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A Passage from Hamlet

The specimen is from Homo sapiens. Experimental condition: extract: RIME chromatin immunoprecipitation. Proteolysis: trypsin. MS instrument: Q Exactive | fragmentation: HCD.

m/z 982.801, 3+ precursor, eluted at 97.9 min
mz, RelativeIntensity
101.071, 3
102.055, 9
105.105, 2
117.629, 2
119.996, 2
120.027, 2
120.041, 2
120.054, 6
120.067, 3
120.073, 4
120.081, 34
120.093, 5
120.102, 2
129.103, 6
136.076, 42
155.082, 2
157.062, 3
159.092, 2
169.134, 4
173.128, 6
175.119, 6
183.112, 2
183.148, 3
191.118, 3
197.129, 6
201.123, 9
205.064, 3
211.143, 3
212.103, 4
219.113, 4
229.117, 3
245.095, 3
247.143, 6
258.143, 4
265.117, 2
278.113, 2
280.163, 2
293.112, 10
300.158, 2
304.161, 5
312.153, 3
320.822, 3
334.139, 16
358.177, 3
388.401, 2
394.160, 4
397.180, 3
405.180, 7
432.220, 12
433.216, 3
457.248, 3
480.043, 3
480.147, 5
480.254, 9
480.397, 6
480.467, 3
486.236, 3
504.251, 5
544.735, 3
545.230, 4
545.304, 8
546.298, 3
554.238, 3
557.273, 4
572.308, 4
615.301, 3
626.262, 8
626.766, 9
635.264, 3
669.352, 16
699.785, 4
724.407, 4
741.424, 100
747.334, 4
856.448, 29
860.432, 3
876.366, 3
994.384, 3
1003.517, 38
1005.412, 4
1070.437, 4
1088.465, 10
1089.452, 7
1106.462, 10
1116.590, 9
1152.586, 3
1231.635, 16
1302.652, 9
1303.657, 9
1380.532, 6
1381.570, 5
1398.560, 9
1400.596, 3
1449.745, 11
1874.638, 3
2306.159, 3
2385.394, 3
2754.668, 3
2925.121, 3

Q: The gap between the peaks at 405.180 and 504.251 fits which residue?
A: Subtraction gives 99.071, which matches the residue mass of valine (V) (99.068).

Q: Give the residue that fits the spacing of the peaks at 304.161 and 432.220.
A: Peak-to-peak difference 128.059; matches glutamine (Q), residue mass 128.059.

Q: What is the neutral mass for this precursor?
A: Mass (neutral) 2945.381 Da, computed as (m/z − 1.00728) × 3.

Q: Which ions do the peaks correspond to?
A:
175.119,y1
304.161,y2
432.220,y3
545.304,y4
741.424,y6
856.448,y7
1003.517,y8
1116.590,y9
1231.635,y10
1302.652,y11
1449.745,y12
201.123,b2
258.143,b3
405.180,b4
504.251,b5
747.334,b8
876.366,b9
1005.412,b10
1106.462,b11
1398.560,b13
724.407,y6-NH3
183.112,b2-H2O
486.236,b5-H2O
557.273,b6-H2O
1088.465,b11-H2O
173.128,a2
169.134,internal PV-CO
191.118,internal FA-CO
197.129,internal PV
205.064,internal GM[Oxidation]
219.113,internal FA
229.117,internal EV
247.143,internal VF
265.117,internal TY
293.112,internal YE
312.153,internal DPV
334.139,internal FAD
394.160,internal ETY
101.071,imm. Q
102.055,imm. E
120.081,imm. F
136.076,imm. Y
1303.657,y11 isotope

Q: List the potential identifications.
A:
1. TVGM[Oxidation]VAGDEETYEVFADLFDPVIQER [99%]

Hamlet is probably the best known and most popular play of William Shakespeare, and it is natural for any person to question what makes Hamlet a great tragedy and why it receives such praises. The answer is in fact simple; it effectively arouses pity and fear in the audiences mind. The audience feels pity when they see a noble character experiencing a regrettable downfall because of his innate tragic flaw, and they fear that the same thing might happen to them. Hamlets speech (III, iv, 139-180) contributes to producing this feeling of pity and fear. First it explains the thought with particular emotional effectiveness. Second it conveys Hamlets character, both virtue and tragic fear. Lastly, it marks the beginning of the tragic discovery and Hamlets downfall, answering the question why does Hamlet delay? Observing the beginning of Hamlets downfall and tragic discovery in this passage, which happens despite his many virtues, maximizes the pity and fear at the same time.The first contribution is that this passage conveys Hamlets thoughts with poetic and emotional effectiveness. Hamlet denies his madness and urges Gertrude not to make his madness an excuse for her faults. He asserts that excuses would only cover the superficial faults and the soul would be corrupted deep within. He further asks Gertrude not to commit any more sins that make past faults even worse and to confess herself to heaven. After all, Hamlet sarcastically begs her pardon for his reproach. Hamlet explains that during the extremely rotten time, Hamlet, who is good and of virtue, must beg pardon to and get permission from Gertrude, who represents vice by committing many sins, to do good things such as urging her to repent. As a method for salvation, Hamlet asks her not to go to Claudius bed. Then he apologizes for the death of Polonius and admits his own fault. However, he insists that Polonius and he both are punished because God has made him the agent...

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